Raging Fyah – Everlasting
3.) Live Your Life (feat. J Boog Busy Signal)
4.) Dash Wata
5.) Ready For Love
6.) Humble (feat. Jesse Royal)
8.) Try Again
9.) Get Up
10.) Would You Love Me (feat. Busy Signal)
13.) Getting Dread
The Pier Album Rating:
Release Date: May 27th, 2016
Record Label: Dub Rockers
Official Website: Raging Fyah Website
Raging Fyah is a 5-piece modern roots band out of Kingston, Jamaica. The band is formed by Kumar Bent (lead vocals), Courtland White (guitar), Anthony Watson (drums), Demar Gayle (keys), and Delroy “Pele” Hamilton (bass). Raging Fyah came together in 2006, serving primarily as a backing band in their early days. They began writing original material after bringing on Bent in 2010. Prior to Everlasting, Raging Fyah self-released Judgement Day (2011) and Destiny (2015). Raging Fyah has performed for audiences around the world, recently joining Stick Figure and Fortunate Youth for their first U.S. tour.
For the last couple years we’ve been witnessing the reggae revival taking place in Jamaica. Up until now, that movement has been largely spearheaded by solo artists, including vocalists like Chronixx, Protoje, and Kabaka Pyramid. However, Everlasting, the third studio album from the Jamaican 5-piece Raging Fyah, breaks that mold, elevating the group into that same conversation of promising, young reggae revivalists from the Caribbean island that gave birth to the genre.
The 13-track album is fun and light-hearted at its core, but contains a number of powerful, introspective songs about pushing through struggles, learning to brush off adversity, and simply embracing life. Everlasting is anchored by the captivating vocals from lead singer Kumar Bent, and enlivened at every step by the interjecting instrumental fills provided by the rest of the band. The percussion on this album really stands out, especially on the title track “Everlasting” and “Raggamuffin.”
Raging Fyah idle through the first three songs on Everlasting, but really kick it into high gear beginning on the fourth track, “Dash Wata.” It’s a relaxed, practically euphoric song that could easily be used by the Jamaican Tourist Board for one of those enticing “Visit Jamaica” type of commercials. “Humble” is an impressive track featuring the rising reggae star Jesse Royal. “Raggamuffin” is the premier song on the album — The drums and guitar ring out beautifully, wrapping around Bent’s powerful vocals. The single was also a major highlight on Dub Rockers spring compilation Reggae Dubs And Dabs.
There aren’t any unlistenable songs on the album, but a few that are somewhat overshadowed by the overall strength of the entire album. Select tracks nailed the chorus, but missed on the verses and instrumentation, or vice versa. For instance, the backing keys on “Justice” felt a bit too much like background music for an early Nintendo video game, but the harmonized chorus fit together nicely. “Happiness” is cheerful with its Christmas music melody, but the kids singing in the chorus is certainly curious.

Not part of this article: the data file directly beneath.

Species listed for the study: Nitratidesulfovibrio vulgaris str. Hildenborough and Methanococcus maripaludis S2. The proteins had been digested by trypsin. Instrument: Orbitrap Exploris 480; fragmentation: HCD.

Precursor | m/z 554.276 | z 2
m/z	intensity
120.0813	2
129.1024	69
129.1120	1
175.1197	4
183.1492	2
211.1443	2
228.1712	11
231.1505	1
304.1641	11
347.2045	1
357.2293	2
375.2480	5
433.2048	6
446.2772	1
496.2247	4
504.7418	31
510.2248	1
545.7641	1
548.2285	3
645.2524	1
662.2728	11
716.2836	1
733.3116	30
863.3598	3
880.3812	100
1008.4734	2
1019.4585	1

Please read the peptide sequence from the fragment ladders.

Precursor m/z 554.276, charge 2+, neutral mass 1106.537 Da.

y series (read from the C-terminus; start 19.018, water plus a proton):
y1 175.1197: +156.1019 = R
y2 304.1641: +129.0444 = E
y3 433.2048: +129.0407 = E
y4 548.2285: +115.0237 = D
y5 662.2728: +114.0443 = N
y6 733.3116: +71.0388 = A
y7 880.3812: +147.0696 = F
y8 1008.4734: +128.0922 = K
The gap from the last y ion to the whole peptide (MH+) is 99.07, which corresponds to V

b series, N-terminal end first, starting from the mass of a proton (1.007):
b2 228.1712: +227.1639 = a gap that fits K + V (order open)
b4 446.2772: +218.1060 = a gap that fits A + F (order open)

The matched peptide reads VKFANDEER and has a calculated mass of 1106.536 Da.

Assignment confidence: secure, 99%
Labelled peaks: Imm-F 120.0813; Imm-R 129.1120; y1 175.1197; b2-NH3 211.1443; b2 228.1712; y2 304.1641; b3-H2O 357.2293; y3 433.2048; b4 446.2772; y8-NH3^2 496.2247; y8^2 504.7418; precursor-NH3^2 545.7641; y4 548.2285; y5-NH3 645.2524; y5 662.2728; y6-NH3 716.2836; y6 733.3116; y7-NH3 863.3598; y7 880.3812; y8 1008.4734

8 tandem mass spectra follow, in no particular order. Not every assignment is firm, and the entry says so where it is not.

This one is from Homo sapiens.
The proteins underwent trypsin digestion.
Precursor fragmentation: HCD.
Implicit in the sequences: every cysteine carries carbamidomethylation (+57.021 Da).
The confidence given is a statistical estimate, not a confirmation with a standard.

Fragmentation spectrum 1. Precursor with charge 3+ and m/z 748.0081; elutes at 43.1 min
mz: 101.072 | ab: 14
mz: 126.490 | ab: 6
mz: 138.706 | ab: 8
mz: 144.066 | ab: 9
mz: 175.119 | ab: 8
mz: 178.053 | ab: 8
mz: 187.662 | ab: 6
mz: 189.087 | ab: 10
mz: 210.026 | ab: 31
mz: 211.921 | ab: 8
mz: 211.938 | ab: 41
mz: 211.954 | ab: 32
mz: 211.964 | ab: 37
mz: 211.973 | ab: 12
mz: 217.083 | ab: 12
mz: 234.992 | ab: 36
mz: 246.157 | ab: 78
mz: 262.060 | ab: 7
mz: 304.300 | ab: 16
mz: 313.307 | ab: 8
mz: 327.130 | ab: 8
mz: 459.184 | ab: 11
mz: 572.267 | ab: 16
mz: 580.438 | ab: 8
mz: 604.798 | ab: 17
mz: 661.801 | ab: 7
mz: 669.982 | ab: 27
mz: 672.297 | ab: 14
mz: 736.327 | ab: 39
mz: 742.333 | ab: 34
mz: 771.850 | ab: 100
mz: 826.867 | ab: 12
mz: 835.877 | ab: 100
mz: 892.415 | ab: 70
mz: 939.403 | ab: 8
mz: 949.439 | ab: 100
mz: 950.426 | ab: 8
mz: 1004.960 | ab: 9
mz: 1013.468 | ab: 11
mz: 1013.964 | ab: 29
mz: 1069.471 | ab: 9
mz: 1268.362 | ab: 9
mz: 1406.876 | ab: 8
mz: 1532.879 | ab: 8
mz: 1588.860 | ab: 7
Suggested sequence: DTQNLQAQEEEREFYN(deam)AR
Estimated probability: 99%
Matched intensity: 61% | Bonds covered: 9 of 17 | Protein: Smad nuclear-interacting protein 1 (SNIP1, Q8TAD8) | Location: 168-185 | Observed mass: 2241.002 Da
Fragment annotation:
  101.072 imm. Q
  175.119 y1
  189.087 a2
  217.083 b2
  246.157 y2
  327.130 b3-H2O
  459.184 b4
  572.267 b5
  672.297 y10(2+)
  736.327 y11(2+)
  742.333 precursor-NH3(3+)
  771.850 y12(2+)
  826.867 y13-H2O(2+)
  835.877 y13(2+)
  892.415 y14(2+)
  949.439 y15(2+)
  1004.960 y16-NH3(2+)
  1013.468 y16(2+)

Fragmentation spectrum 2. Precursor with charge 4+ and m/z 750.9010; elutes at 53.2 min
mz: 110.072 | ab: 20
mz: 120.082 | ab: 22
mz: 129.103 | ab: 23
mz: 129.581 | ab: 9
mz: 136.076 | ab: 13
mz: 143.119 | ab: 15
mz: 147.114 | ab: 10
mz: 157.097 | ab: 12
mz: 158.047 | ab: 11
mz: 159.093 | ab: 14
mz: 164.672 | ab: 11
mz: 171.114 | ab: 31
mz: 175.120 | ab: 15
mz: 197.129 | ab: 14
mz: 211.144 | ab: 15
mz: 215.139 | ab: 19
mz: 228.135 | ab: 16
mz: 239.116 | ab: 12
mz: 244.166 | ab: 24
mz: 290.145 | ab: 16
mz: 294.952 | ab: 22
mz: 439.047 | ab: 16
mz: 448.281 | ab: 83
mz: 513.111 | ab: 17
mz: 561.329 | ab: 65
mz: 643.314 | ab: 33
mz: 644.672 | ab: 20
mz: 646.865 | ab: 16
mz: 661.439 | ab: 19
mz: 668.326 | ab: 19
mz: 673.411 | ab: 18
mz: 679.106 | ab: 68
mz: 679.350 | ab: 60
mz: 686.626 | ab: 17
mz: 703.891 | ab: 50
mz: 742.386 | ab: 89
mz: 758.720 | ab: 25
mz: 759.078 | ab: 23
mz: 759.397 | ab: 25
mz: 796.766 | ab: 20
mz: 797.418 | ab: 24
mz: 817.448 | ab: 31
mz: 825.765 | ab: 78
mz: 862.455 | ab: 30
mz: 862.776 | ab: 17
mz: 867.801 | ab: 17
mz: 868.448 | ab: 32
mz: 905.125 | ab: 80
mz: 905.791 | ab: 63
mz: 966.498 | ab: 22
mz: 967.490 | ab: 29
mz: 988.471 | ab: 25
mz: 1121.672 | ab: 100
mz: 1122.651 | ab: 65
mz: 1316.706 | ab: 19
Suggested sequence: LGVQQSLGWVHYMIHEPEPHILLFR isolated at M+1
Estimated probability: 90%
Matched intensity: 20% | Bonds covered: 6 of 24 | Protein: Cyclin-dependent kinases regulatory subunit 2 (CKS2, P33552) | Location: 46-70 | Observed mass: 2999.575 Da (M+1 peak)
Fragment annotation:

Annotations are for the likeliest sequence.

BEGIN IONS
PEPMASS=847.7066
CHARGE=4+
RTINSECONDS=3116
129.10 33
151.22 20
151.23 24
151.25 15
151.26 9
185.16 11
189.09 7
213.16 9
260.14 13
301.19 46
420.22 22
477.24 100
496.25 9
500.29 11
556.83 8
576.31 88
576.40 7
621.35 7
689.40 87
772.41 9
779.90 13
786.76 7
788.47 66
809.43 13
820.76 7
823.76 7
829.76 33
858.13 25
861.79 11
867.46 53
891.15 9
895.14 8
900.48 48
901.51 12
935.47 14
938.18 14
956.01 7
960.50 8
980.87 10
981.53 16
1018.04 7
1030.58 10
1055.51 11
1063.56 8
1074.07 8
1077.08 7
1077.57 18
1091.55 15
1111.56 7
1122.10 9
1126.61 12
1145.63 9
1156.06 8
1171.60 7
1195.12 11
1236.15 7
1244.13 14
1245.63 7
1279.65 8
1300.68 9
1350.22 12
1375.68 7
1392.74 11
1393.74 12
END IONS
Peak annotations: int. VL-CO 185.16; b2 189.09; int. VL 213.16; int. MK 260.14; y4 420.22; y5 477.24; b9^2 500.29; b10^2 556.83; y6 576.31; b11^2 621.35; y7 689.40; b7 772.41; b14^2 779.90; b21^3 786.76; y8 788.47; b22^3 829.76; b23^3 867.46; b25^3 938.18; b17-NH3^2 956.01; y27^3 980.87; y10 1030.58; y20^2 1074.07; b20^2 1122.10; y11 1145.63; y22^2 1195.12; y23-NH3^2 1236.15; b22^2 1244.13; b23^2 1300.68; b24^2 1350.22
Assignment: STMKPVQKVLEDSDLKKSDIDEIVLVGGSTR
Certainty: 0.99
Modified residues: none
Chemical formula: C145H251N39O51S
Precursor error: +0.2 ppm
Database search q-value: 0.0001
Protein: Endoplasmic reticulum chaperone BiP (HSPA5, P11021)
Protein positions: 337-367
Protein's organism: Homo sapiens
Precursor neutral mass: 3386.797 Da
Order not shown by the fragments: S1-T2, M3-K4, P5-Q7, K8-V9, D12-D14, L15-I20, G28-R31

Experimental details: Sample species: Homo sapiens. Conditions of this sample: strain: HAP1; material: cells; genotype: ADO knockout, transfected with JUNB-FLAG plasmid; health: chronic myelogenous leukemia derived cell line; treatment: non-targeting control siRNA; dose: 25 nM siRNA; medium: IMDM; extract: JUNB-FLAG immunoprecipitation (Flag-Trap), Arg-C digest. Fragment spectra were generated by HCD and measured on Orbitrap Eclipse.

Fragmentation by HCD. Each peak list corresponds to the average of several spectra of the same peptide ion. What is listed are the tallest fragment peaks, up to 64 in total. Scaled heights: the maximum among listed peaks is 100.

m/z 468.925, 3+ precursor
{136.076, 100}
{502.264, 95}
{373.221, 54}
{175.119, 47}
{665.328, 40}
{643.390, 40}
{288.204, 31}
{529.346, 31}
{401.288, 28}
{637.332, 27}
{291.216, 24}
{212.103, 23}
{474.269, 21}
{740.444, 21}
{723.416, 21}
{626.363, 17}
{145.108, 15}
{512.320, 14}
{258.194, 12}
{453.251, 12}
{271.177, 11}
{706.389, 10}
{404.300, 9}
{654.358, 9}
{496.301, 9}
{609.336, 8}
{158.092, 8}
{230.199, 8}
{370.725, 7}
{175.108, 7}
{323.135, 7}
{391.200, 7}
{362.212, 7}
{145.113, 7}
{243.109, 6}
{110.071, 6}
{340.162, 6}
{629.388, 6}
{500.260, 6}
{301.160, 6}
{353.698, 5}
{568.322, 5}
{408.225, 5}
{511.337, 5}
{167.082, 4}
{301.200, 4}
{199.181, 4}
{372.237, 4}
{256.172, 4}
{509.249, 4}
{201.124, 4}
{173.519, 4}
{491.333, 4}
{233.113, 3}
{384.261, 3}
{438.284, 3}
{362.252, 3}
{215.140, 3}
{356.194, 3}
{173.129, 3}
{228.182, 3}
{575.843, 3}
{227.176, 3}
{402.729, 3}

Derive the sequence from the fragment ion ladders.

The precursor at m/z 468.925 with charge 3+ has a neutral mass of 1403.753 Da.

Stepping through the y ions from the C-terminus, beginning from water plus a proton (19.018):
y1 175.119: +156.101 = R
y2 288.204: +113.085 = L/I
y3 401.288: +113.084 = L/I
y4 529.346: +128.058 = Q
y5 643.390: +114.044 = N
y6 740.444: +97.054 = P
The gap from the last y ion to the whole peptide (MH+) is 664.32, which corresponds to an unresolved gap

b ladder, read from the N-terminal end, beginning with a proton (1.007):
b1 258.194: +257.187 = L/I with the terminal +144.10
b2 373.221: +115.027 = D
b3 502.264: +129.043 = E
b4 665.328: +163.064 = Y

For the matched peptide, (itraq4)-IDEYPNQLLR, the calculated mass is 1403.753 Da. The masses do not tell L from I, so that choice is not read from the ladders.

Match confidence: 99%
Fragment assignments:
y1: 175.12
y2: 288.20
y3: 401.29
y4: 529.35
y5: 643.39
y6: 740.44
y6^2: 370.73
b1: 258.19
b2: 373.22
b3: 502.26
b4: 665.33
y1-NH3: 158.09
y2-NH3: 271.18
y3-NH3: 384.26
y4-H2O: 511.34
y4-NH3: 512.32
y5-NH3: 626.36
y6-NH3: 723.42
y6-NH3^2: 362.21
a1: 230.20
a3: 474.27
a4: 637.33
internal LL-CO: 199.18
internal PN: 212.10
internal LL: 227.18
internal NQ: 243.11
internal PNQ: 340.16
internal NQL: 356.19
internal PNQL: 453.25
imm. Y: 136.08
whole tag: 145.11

However, the few weaker songs on Everlasting are easily outweighed by the overwhelming number of hits. Other noteworthy songs on Everlasting include “Get Up” and “Getting Dread.” The violin intro on “Get Up” is like the beginning of an emotional movie. Raging Fyah slows the music while Bent painfully cries out, “I was born a sufferah!” adding, “so many years after slavery I still don’t know my identity.” Everlasting culminates with the ghostly synthesizer on “Getting Dread.” It’s a classic case of last but not least, leaving you with a craving to replay the whole thing from the top.
Everlasting is an album that any lover of roots reggae will thoroughly enjoy. The vocals and instruments shine throughout, and the production level is top of the line. Implementing esteemed producer Llamar “Riff Raff” Brown, and recording at Jamaica’s historic Tuff Gong Studios, clearly took Raging Fyah’s sound to the next level on this album. The first-class, modern roots sound exhibited on Everlasting is the band’s defiant claim to be recognized as one of those elite, young reggae revivalists from Jamaica. Although they might not have the fashion sense of Protoje, or the superstar aura that Chronixx has gained, musically Raging Fyah is easily on par with the rest of that class.
Written Reviewed By: Brian Winters
[Editors Note: All reviews are reflective of the album in it’s entirety, from start to finish. These reviews are the honest opinion of each writer/reviewer expressing their feedback as a genuine fan of the music. Each star rating reflects their review of the album, NOT the band. Music is subjective. Regardless of the review or star rating, we encourage you to listen to the music yourself form your own opinion. Spread the awareness of all music in its art contribution]
Watch: Raging Fyah – Nah Look Back | Official Music Video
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